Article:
I lick the rim, instantly causing an involuntary spasm in my cheeks elicited from the combination of citrus, pepper, and salt; my mouth waters, so I part my lips and take a long, slow pull from the frosty glass; g-u-u-u-u-l-p, g-u-u-u-u-l-p, g-u-u-u-u-l-p; Mexican lager, lime, salt, umami cascade across my tongue, against my throat, and into my stomach. I open my eyes, and the dream is gone…
I started drinking micheladas in 2002 at the newly opened Oseguera’s Mexican restaurant in Springdale, owned and operated by a trio of second generation brothers who learned the intricate tools of the trade from the family establishment located in Hot Springs. Oseguera’s quickly became a weekly destination for me because of the exceptional hospitality, incredibly authentic food, and the house Michelada. I still fantasize about their higado encellado, or beef liver with caramelized onions, delicately prepared with lard laden refried beans and coarse ground corn tortillas. But the michelada was, out of the many wonderful items offered, the thing I craved the most. The first time one of the gregarious brothers brought a tray full out to a table full of friends, some of which hailed from central Mexico, I reached for the sweating, footed, bulbous glass cautiously because I had never heard of such a thing. The opaque goblet was rimed with chili salt, teeming with foam that ceilinged a dirty brown beer mixture. I sipped, slurped, and gulped like Harry Dean Stanton emerging from the desert.
There was always a swirl of mystery around the Oseuguera michelada recipe; the boys were as welcoming and accommodating as any I’d ever met, but they were tight lipped and elusive about the ingredients of their house beer cocktail. In fact, just before publication I contacted Anthony Oseguera, one of the brothers who now owns Mangos taqueria in Fayetteville, in an attempt to procure their coveted recipe, and his response was kind, but as vague as ever regarding the original ingredient. I always ordered it with Tecate, but it was just as delicious with Negra Modelo; I could decipher fresh lime juice, salt, something spicy, and something earthy, umami. But what the hell was that earthy, umami component? I suspect that it could be Maggi, a dark liquid seasoning found in Latin and Asian markets that has a similar consistency and flavor as soy sauce, but is sans soy.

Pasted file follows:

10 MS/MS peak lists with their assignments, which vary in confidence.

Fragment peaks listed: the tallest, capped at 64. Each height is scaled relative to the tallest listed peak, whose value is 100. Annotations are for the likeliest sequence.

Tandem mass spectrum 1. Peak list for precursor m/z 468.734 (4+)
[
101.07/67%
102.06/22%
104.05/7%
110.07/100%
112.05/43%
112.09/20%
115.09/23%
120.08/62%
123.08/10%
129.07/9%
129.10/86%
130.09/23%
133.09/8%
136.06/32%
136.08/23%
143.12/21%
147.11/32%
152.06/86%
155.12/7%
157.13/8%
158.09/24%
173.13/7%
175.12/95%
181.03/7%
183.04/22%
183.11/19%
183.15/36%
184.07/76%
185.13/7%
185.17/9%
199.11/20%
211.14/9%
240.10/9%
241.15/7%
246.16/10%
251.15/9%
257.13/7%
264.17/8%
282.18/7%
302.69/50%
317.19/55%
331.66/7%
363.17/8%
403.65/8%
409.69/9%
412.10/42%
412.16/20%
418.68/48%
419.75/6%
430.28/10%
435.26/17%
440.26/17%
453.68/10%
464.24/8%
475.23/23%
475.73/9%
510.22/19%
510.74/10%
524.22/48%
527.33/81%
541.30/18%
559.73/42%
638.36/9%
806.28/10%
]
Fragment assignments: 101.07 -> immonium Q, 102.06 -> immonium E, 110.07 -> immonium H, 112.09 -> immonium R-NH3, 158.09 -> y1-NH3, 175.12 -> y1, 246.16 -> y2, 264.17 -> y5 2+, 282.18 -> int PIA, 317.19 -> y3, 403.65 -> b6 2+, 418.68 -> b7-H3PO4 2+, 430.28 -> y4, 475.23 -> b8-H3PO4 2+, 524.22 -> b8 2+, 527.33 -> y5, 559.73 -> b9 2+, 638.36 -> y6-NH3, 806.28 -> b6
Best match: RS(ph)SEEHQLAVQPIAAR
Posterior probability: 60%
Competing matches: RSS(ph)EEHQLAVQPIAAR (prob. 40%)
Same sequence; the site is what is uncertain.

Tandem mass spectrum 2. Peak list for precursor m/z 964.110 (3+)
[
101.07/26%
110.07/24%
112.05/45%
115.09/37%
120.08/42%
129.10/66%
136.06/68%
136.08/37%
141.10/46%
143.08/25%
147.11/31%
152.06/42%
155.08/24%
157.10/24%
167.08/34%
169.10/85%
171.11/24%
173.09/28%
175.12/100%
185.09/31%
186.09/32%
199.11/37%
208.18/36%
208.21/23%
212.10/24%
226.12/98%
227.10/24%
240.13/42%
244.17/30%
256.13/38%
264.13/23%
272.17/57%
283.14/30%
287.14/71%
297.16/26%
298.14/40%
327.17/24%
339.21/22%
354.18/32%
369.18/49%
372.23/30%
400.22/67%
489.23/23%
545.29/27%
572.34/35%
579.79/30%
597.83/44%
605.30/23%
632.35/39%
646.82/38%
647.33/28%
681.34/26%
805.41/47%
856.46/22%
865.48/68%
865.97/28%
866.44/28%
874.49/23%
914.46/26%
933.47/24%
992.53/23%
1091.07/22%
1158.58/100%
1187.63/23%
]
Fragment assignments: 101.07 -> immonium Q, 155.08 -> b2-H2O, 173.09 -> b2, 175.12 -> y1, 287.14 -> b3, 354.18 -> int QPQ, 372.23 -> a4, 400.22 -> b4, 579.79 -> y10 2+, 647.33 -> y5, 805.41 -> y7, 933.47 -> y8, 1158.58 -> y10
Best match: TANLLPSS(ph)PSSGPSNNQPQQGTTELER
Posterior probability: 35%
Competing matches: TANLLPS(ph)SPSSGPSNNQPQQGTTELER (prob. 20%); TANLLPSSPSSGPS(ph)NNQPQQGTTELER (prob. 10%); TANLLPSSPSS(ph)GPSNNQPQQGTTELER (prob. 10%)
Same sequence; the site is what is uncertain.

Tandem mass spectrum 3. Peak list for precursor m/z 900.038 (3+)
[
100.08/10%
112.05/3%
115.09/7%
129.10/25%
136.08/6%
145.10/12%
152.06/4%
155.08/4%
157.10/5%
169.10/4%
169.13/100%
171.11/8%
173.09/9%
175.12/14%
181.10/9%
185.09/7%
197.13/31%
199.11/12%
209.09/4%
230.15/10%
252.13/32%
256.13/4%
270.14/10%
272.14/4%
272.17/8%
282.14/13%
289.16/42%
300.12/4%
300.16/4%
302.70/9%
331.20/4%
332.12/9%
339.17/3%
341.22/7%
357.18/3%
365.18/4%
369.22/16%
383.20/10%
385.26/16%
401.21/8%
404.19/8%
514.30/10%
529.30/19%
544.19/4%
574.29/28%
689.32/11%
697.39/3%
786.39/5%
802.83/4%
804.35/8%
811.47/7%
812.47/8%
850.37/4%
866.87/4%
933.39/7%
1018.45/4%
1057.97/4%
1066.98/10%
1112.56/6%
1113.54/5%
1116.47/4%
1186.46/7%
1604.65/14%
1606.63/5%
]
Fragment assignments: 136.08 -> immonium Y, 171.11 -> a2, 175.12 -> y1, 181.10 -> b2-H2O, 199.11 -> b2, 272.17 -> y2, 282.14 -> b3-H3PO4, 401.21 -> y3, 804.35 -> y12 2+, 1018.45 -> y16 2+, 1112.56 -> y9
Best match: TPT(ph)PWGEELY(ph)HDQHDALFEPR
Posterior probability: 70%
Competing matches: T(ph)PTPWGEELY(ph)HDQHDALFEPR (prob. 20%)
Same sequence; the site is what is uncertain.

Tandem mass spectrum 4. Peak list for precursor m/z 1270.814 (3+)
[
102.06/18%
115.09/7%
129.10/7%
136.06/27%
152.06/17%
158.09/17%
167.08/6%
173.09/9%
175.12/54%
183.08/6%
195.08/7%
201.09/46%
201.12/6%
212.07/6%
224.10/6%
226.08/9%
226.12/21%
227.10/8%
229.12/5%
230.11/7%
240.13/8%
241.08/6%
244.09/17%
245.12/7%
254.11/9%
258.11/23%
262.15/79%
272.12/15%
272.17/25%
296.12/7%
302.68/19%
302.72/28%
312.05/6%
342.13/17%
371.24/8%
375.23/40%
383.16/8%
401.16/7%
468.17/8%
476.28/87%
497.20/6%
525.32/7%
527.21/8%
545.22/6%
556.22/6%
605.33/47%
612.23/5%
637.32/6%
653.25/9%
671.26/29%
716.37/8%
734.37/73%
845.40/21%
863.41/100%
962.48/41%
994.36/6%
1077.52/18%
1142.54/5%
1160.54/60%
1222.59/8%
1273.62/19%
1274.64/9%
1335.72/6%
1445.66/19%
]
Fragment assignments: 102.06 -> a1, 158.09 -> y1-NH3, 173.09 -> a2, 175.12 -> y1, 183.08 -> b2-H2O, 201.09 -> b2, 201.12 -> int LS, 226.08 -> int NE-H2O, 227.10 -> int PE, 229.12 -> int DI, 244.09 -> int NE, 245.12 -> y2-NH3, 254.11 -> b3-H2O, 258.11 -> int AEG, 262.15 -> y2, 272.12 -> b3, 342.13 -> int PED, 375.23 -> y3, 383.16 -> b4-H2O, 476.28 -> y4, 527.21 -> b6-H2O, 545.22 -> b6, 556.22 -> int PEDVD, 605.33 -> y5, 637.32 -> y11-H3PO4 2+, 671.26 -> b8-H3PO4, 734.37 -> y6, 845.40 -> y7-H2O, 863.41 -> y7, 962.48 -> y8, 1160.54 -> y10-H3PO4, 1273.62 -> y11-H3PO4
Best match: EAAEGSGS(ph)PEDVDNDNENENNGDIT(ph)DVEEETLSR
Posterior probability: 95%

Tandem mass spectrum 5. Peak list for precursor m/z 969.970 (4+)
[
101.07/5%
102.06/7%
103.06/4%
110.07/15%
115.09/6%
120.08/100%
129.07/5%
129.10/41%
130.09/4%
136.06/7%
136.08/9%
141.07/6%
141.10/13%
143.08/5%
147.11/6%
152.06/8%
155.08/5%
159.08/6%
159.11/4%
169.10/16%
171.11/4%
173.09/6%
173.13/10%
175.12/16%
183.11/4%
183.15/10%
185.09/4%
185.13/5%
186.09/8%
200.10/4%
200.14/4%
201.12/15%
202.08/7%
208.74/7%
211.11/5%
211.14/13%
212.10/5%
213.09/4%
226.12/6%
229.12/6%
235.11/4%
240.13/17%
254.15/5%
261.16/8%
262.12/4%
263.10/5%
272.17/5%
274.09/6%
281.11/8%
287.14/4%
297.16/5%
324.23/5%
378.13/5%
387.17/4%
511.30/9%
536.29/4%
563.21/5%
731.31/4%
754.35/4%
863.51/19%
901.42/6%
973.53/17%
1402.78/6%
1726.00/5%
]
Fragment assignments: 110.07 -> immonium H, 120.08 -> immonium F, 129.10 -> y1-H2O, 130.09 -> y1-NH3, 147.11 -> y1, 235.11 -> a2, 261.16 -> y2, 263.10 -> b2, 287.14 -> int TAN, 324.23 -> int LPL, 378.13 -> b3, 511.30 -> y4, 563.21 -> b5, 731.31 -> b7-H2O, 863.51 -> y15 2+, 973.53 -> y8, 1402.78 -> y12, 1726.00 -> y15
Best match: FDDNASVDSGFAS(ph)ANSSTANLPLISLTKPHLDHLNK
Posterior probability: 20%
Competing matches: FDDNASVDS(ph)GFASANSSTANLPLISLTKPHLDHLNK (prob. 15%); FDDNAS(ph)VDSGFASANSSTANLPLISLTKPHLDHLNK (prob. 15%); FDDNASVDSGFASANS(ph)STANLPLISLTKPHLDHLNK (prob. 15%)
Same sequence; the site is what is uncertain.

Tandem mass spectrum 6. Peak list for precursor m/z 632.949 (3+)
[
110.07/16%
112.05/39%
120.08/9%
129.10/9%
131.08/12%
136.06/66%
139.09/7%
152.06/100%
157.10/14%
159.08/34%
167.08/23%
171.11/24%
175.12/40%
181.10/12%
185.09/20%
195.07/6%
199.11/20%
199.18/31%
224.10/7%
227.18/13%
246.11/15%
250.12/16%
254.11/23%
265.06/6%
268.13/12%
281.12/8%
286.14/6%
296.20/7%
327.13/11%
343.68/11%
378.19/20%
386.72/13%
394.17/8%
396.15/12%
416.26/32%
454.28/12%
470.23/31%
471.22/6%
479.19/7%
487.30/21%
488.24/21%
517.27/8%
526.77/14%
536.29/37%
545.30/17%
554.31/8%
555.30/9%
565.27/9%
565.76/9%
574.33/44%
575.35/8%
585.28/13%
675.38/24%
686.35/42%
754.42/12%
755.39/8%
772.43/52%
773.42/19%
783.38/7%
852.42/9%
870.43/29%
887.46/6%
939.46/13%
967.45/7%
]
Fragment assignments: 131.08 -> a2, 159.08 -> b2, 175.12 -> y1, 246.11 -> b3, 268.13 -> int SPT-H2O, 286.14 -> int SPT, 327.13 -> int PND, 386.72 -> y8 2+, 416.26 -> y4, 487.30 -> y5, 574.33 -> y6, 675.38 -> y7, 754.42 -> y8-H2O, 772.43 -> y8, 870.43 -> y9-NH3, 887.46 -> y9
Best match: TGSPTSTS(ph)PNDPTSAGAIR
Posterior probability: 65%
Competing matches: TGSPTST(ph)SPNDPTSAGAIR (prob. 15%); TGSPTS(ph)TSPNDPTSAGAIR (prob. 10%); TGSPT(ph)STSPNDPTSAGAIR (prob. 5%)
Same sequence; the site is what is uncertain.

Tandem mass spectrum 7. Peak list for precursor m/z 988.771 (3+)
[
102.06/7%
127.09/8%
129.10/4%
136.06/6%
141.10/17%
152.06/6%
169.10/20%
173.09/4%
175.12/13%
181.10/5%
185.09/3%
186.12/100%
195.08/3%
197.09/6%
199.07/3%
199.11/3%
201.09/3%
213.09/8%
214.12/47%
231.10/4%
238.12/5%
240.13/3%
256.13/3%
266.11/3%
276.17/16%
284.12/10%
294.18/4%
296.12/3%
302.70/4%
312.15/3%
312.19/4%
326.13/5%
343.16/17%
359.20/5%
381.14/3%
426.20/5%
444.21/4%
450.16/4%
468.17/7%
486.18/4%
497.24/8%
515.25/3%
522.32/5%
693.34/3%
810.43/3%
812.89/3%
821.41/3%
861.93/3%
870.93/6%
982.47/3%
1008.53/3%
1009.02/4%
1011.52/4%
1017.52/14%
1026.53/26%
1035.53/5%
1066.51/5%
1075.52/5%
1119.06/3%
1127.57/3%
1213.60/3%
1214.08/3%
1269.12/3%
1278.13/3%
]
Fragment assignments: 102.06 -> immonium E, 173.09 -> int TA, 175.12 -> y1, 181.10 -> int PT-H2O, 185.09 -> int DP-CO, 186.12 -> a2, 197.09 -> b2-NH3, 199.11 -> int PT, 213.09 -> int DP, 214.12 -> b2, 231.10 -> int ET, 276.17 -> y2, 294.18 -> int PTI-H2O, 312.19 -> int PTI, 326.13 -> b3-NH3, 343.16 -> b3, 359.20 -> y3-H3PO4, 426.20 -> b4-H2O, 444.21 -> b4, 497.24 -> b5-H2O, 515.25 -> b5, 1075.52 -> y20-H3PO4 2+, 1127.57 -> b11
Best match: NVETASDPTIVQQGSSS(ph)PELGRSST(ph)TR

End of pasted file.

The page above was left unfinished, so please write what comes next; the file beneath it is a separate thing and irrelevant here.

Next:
These days micheladas can be found throughout the High South region at a number of Tex-mex and authentic taquerias, and most offer the base recipe with tomato juice, which I’ve learned is heresy for most diehards. Although rarely do they compare to the Oseguera recipe, I still order them all the time, La Hacienda in Northeast Fayetteville makes a solid version, and Charley’s taqueria in Springdale makes one filled with a lime, lemon, pickles, meat sticks, and poached shrimp; and even though it seems more than a little superfluous, I order it almost every time I dine there
So, I still think about, fantasize about that first michelada from Oseguera’s, which sadly, subsequently closed a few years later, leaving a pretty substantial gap in the life that defined the culinary me. It’s true, I’m a nostalgic guy; and I fell head over heels in love with Tammye, who later became my wife, over many sexy, blurry eyed evenings of queso fundido, higaldo encellado, and the salty, ethereal kiss of the michelada. It’s my own damn fault….thump thump.
Check out my Ozark Michelada recipe here using Ozark Beer Company’s American Pale Ale - Enjoy!
Salt and Smoked Paprika, for rimming the glass
¼ cup fresh squeezed lime juice – probably 3 or 4 medium sized limes
1 can Ozark American Pale Ale
3 shakes of Worcestershire sauce
3 shakes Cholula hot sauce
1 shake of Maggi
Freshly ground pepper and lime wedge for garnish
Place enough salt and smoked paprika in a wide, shallow dish to cover. Rub the rim of the glass with lime wedge, then dip glasses into salt, paprika mix.
Place lime juice, sauce shakes in the glass, mix, add ice, then beer, top with a few grinds of pepper, garnish with lime, serve, enjoy.
*Keep in mind that it’s perfectly fine to add a splash of tomato juice to this recipe, but please don’t add tomato until after you’ve tried it without – Gulp Gulp!